Stressed out? Read this
The world can be a stressful place.
About 44 percent of American adults are struggling with moderate to high stress that has increased in just the last five years, according to the American Psychological Association.
The top stressors are no surprise: money, work and the economy. In fact, money was cited as a source of stress more than twice as often as more imminent threats, like personal safety.
But is all stress bad? If not, when can stress work in our favor? In recognition of Stress Awareness Month in April, health enews asked Dr. Tony Hampton, a family medicine physician with the Advocate Medical Group, for his insight on how to handle stress:
What exactly is stress?
Stress is simply how our brains and bodies respond to the demands placed on it. It can be a sudden event, a long-term negative situation or just the daily demands of life. These can trigger the body to release hormones like adrenaline and cortisol that help us quickly react to real or perceived threats.
Let’s say you’re being attacked by a dog, for example. The adrenaline and cortisol fuel your muscles to fight or flee. This surges the body’s blood pressure, heart rate and blood sugar. The body is equipped to regulate its stress response, and calm down when the threat is over. But when stress is prolonged, like after a job loss, the body’s stress response stays turned on. This can eventually develop into chronic health disorders like hypertension and heart disease.
How can stress harm our health?
There are dozens of ways stress can wreak havoc on our bodies and moods. It can cause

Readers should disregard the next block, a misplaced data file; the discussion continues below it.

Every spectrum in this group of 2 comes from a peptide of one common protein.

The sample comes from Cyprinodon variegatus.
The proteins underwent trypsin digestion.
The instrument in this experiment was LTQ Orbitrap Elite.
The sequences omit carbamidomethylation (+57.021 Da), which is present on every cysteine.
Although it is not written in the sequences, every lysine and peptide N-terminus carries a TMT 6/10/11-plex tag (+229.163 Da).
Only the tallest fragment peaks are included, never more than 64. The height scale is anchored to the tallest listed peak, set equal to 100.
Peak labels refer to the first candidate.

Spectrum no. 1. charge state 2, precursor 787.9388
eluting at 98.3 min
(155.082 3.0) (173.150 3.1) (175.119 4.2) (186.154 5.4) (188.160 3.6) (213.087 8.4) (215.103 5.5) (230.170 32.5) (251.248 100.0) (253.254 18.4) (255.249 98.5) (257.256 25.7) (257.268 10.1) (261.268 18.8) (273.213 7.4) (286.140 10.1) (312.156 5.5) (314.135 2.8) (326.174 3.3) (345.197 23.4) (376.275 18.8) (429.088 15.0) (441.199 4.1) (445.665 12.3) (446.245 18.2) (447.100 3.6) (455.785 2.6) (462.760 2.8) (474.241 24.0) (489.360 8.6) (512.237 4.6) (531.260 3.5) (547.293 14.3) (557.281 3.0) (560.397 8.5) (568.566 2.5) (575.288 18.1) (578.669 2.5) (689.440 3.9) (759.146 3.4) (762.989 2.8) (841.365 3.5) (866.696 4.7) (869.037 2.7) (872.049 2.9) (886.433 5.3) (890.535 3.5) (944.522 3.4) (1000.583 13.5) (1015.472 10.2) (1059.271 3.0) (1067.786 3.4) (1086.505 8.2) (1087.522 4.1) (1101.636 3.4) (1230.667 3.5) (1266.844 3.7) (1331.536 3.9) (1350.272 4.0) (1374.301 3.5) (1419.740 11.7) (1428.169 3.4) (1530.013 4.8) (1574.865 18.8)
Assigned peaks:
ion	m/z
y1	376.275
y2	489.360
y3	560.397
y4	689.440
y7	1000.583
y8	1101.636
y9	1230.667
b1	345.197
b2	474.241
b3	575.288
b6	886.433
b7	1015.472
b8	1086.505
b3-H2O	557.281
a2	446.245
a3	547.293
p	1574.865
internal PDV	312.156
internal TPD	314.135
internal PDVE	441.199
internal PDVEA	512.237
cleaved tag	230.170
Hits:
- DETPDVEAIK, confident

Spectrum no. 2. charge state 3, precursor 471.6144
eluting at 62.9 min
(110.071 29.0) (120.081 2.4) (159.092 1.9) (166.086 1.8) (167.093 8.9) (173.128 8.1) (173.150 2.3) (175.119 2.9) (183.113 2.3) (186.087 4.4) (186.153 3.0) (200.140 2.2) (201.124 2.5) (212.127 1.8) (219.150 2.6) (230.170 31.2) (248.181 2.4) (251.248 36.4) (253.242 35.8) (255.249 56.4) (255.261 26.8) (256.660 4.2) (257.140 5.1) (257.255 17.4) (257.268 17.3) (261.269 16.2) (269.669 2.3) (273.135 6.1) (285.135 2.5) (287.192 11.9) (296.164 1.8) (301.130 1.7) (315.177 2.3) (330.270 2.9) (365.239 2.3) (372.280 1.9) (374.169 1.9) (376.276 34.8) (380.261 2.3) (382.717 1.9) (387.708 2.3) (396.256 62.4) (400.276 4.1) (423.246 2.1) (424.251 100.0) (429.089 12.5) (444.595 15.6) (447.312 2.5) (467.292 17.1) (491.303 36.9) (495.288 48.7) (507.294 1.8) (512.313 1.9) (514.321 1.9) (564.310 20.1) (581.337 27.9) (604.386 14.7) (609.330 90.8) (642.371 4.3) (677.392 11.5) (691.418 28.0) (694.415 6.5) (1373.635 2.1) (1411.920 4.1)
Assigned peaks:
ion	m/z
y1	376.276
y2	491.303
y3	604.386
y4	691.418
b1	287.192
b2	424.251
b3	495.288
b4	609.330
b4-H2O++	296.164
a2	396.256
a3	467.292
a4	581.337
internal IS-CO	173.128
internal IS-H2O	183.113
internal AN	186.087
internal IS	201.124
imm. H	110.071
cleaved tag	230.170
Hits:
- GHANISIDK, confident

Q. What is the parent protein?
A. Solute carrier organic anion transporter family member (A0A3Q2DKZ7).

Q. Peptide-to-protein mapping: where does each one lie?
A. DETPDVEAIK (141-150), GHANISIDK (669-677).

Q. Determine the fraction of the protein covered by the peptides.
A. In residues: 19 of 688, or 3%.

- high blood pressure
- unexplained depression, anxiety or anger
- weak immune response
- weight gain
- complications for people who have asthma
- complications for people who have arthritis
Is there a good kind of stress?
Some stress can actually help us to operate at peak performance, have clear thoughts and make us feel more in control of our circumstances. The right kind of stress can stimulate us in good ways. For example, during a dog attack, the stress response from adrenaline and cortisone could actually save your life. Using stress to be proactive rather than reactive allows you to be more in control of life’s situations.
Can you suggest some ways to cope with stress?
Eating a balanced diet rich in fruits and vegetables with a minimum of refined sugars and fats gives your body a strong defense against the harmful effects of stress. Turns out, however that most Americans do just the opposite, according to the American Psychological Association’s survey. About a third of adults are skipping meals and 40 percent are pigging out because of stress.
Maintain healthy relationships and regular exercise for at least 30 minutes a day can also help with coping with stress.
If you continue to feel overwhelmed by stress, talk with your primary care physician who can help you or refer you to a mental health professional.
About the Author
health enews staff is a group of experienced writers from our Advocate Health Care and Aurora Health Care sites, which also includes freelance or intern writers.